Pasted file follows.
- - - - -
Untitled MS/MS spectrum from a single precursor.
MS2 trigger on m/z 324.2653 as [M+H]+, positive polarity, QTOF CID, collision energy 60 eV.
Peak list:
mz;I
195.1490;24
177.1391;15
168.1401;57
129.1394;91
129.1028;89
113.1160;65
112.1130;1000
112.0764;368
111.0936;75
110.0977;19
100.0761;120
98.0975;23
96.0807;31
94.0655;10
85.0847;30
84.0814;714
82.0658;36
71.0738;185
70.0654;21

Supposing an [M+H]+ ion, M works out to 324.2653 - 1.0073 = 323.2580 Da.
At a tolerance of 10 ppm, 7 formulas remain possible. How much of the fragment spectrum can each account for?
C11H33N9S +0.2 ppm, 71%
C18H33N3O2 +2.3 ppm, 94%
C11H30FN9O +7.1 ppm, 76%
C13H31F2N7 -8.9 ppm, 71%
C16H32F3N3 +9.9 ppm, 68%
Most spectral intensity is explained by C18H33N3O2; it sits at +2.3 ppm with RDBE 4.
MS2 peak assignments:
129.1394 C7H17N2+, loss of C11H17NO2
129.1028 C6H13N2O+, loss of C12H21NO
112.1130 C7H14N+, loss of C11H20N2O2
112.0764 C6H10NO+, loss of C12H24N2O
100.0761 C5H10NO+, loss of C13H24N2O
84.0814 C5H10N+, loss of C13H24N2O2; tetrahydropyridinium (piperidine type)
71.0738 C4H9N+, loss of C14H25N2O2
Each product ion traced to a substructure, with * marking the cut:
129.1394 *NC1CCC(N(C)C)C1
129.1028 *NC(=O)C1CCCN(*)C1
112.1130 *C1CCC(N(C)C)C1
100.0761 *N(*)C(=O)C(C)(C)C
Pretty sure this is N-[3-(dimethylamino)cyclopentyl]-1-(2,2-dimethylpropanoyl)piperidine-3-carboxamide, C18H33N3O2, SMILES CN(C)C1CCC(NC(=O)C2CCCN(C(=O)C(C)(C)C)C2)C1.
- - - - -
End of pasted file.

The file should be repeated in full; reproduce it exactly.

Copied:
Untitled MS/MS spectrum from a single precursor.
MS2 trigger on m/z 324.2653 as [M+H]+, positive polarity, QTOF CID, collision energy 60 eV.
Peak list:
mz;I
195.1490;24
177.1391;15
168.1401;57
129.1394;91
129.1028;89
113.1160;65
112.1130;1000
112.0764;368
111.0936;75
110.0977;19
100.0761;120
98.0975;23
96.0807;31
94.0655;10
85.0847;30
84.0814;714
82.0658;36
71.0738;185
70.0654;21

Supposing an [M+H]+ ion, M works out to 324.2653 - 1.0073 = 323.2580 Da.
At a tolerance of 10 ppm, 7 formulas remain possible. How much of the fragment spectrum can each account for?
C11H33N9S +0.2 ppm, 71%
C18H33N3O2 +2.3 ppm, 94%
C11H30FN9O +7.1 ppm, 76%
C13H31F2N7 -8.9 ppm, 71%
C16H32F3N3 +9.9 ppm, 68%
Most spectral intensity is explained by C18H33N3O2; it sits at +2.3 ppm with RDBE 4.
MS2 peak assignments:
129.1394 C7H17N2+, loss of C11H17NO2
129.1028 C6H13N2O+, loss of C12H21NO
112.1130 C7H14N+, loss of C11H20N2O2
112.0764 C6H10NO+, loss of C12H24N2O
100.0761 C5H10NO+, loss of C13H24N2O
84.0814 C5H10N+, loss of C13H24N2O2; tetrahydropyridinium (piperidine type)
71.0738 C4H9N+, loss of C14H25N2O2
Each product ion traced to a substructure, with * marking the cut:
129.1394 *NC1CCC(N(C)C)C1
129.1028 *NC(=O)C1CCCN(*)C1
112.1130 *C1CCC(N(C)C)C1
100.0761 *N(*)C(=O)C(C)(C)C
Pretty sure this is N-[3-(dimethylamino)cyclopentyl]-1-(2,2-dimethylpropanoyl)piperidine-3-carboxamide, C18H33N3O2, SMILES CN(C)C1CCC(NC(=O)C2CCCN(C(=O)C(C)(C)C)C2)C1.